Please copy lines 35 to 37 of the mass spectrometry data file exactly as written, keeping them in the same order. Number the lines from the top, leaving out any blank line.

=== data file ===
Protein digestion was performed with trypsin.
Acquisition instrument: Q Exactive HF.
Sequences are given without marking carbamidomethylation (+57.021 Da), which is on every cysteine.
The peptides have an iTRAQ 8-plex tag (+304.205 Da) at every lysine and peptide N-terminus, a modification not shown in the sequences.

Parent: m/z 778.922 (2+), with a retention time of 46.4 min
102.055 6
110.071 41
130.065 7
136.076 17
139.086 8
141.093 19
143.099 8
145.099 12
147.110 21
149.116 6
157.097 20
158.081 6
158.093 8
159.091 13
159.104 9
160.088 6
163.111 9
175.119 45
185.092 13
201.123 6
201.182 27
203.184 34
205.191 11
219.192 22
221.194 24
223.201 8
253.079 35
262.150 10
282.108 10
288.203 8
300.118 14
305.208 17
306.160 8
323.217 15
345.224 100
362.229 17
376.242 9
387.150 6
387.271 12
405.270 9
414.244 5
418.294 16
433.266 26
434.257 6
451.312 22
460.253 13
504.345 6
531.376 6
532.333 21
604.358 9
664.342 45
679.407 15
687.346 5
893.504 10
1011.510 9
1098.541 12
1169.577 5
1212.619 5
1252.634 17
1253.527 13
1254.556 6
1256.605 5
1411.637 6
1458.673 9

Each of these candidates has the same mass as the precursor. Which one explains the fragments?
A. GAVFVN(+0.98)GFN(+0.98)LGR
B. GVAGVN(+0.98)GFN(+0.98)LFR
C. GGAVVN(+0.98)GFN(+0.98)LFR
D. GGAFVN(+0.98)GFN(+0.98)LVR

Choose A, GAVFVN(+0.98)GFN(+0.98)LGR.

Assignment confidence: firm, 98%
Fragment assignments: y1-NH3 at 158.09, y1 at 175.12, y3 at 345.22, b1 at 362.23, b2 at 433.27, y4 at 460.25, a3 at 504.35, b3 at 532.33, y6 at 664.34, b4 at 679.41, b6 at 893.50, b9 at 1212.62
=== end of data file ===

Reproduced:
288.203 8
300.118 14
305.208 17